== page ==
Role of inflammation markers in the prediction of weight gain and development of obesity in adults – a prospective study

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http://hdl.handle.net/10138/306860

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Tuomisto , K , Jousilahti , P , Havulinna , A S , Borodulin , K , Männistö , S & Salomaa , V 2019 , ' Role of inflammation markers in the prediction of weight gain and development of obesity in adults – a prospective study ' , Metabolism open , vol. 3 , 100016 . https://doi.org/10.1016/j.metop.2019.100016

Titel: Role of inflammation markers in the prediction of weight gain and development of obesity in adults – a prospective study
Författare: Tuomisto, K.; Jousilahti, P.; Havulinna, A.S.; Borodulin, K.; Männistö, S.; Salomaa, V.
Medarbetare: University of Helsinki, Department of Public Health
University of Helsinki, Staff Services
Datum: 2019-08-27
Språk: eng
Sidantal: 6
Tillhör serie: Metabolism open
ISSN: 2589-9368
Permanenta länken (URI): http://hdl.handle.net/10138/306860
Abstrakt: BACKGROUND AND AIMS There is a growing body of literature confirming the association between inflammation and obesity. Recent research suggests that inflammation may play a role in weight gain. The aim of the study was to analyse whether serum inflammatory markers predict weight gain or development of obesity in a prospective study design. METHODS AND RESULTS The baseline study (DILGOM 2007) consists of a population-based sample of 5024 Finnish men and women aged 25-75 years, of whom 3735 participated in the follow-up study in 2014. Baseline data collection included a questionnaire on health behaviour, physical examinations and blood samples including serum high-sensitivity C-Reactive Protein (hs-CRP), Interleukin-1 receptor antagonist (IL-1Ra), Interleukin-6 (IL-6), Tumor Necrosis Factor Alpha (TNF-alpha) and high molecular weight adiponectin (HMW adiponectin). Indicators of obesity were weight, body mass index (BMI), waist circumference and body fat percentage (% body fat). At baseline hs-CRP, IL-1Ra, IL-6, TNF-alpha and HMW adiponectin associated strongly (p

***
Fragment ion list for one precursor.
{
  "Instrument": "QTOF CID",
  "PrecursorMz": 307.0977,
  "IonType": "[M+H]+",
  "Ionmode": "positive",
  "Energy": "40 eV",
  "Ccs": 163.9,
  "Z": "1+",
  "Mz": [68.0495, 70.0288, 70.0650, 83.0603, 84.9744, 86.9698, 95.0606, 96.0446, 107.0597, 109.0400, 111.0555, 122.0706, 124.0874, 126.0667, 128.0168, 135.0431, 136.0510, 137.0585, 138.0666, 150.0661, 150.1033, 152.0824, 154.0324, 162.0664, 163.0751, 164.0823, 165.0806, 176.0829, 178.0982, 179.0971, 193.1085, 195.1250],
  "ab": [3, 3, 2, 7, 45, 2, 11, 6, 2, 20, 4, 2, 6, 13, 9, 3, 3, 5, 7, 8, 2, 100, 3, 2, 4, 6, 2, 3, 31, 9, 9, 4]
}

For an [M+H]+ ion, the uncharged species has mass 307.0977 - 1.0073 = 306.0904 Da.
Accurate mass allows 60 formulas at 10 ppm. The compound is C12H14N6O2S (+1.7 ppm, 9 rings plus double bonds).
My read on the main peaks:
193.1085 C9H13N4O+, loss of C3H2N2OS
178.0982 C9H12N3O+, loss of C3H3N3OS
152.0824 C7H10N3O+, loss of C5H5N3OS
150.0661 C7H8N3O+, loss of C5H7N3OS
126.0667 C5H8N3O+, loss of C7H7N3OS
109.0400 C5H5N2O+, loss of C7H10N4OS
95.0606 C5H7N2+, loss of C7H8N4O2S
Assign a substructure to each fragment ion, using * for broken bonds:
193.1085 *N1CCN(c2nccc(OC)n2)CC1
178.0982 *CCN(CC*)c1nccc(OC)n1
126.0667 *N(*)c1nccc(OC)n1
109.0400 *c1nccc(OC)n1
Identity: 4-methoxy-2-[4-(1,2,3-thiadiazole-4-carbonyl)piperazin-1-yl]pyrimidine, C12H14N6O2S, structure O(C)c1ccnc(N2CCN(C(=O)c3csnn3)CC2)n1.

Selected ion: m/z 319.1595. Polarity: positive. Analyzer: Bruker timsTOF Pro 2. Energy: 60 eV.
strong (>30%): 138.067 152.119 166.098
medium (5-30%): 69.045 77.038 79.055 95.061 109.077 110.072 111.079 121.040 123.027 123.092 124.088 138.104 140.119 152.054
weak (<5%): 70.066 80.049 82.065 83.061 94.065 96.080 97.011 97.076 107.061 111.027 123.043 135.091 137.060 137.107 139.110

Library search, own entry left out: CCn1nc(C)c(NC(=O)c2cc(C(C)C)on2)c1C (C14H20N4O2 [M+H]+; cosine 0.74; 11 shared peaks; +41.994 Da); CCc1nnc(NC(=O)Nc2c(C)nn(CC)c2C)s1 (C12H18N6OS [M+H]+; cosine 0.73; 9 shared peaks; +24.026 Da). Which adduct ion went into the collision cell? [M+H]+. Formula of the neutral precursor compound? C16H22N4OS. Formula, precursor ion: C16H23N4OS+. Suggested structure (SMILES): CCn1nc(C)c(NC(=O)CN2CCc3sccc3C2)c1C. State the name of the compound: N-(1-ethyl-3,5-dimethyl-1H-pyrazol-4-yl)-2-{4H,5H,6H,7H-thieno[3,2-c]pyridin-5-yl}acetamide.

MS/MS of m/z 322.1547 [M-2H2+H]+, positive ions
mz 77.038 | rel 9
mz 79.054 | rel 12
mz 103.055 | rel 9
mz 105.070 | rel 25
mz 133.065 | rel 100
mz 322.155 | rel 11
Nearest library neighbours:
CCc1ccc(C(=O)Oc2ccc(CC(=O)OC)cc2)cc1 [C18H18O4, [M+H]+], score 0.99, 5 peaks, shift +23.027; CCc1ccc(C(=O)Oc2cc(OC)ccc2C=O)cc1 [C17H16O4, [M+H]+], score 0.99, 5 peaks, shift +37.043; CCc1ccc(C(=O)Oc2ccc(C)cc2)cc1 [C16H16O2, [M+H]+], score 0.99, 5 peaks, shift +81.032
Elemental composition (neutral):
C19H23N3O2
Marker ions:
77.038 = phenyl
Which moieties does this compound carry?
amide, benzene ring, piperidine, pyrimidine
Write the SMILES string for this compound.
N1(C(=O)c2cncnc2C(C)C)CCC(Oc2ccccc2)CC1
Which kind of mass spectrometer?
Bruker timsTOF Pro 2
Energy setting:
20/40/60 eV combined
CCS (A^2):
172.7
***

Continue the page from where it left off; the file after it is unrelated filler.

Subject: Inflammation
Obesity
Weight gain
Epidemiology
3111 Biomedicine
3121 General medicine, internal medicine and other clinical medicine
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